Importance of the Way of St. James on the international scene

Santiago de Compostela is one of the three most important pilgrimage centers in Europe. Every year it moves thousands of people who travel from unsuspected places (lands as remote as Norway, Denmark or even Iceland, to countries closely linked to our language and culture such as Mexico, Argentina, Venezuela, Chile, Colombia and in general all of Latin America).

This appreciation leads us to consider that the Camino de Santiago is a complex social phenomenon. Its study is divided into disciplines as diverse as Theology, Art, History, Music or Literature.

It is a significant fact that in recent years the number of pilgrims requesting “la Compostela” has increased considerably. Although we cannot forget the great mass of people who go on pilgrimage without credentials, whose number is not counted but is estimated to be much higher.


Among the motivations that encourage pilgrims to undertake their tour is spirituality (in 24% of cases) followed by aesthetics, i.e. interest in art and landscape.

The Associations of Friends of the Camino de Santiago played a crucial role in the mid-1980s in the revitalization of pilgrimages. Year after year they were concerned with studying the Camino de Santiago, publishing guidebooks, granting credentials to pilgrims, maintaining the hostels, organizing exhibitions and promoting the phenomenon on the international scene. The first ones emerged within the Spanish Federation: ten of them on the French Way, seven on the Northern Way and another fifteen spread throughout the different Autonomous Communities of the country. However, it did not take long for a good number of them to appear abroad, mainly in European countries such as France, Germany, the United Kingdom, Italy and Holland, but also in other countries far away from Europe, such as the USA, which has universities (such as the University of Texas) where specific courses on the Camino are taught.

Currently the Spanish Federation of Friends of the Camino de Santiago works together with other foreign associations as well as with embassies, municipalities and institutions directly linked to the Camino (Church, State…) to achieve maximum dissemination and ensure the preservation of the heritage. The result of this is a good number of informative publications.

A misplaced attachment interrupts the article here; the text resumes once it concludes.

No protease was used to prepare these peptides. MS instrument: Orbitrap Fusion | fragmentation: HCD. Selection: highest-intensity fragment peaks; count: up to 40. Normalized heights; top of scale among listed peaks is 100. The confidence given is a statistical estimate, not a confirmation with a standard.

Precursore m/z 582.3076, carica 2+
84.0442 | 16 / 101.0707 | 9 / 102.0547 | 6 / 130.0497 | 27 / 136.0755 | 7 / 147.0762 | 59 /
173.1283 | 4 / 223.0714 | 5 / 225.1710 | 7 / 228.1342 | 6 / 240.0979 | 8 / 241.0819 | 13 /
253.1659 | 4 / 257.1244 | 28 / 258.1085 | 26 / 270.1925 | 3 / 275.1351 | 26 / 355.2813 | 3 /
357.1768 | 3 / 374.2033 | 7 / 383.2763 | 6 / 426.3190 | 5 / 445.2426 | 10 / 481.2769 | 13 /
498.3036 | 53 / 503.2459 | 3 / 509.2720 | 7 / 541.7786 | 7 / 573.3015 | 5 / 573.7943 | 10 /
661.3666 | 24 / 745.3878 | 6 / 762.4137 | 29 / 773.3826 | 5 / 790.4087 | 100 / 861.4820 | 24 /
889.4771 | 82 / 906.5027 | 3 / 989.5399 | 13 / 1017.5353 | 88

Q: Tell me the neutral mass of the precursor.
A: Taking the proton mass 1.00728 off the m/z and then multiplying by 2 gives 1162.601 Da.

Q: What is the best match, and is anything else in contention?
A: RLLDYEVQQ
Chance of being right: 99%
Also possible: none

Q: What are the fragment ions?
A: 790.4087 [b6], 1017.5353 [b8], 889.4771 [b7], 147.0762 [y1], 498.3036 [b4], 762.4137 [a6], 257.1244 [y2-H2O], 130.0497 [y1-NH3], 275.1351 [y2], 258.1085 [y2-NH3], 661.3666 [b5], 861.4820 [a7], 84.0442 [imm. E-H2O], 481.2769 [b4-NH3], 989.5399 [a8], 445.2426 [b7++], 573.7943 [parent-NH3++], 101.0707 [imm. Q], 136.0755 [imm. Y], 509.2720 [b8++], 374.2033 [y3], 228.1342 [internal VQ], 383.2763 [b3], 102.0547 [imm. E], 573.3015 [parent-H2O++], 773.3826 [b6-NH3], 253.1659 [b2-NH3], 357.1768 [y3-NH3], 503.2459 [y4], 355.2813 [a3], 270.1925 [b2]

Paolo Caucci, president of the International Committee of Experts of the Camino de Santiago, assures that this effort has not been in vain and that the revitalization of the Jacobean route has also awakened interest in other pilgrimages such as those to Rome or Jerusalem: “The Camino does not end in Santiago or Finisterre but is being linked to other pilgrimages as a spiritual unity. The example of Santiago has infected other pilgrimages that have resurfaced, such as Rome or Jerusalem” he stresses.

He also stresses the need to begin to study the presence of Santiago in Latin America and create links between the two worlds: “There is a strong Jacobean and Compostela and Santiago tradition in the Hispanic world and it would be interesting to begin to study the presence of Santiago in America and try to unite the pilgrimages” he adds.

Currently there are twenty-two specialized magazines on the Way of St. James in Spain and at least thirteen abroad. We also have a Pilgrimage Museum based in Santiago and a Jacobean Council in which the Minister of Education and Culture and councilors of the different Autonomous Communities of Spain participate. In the holy years, there are many thematic and monographic congresses…

The Jacobean route is a living Camino that welcomes and shares culture with pilgrims from all over the world. Of course, to enjoy the experience to the fullest it is best to avoid overcrowding, participate in group activities, integrate into nature and have a spirit of solidarity.

Find out more about our tours and experience the Camino de Santiago in Galicia in a different way!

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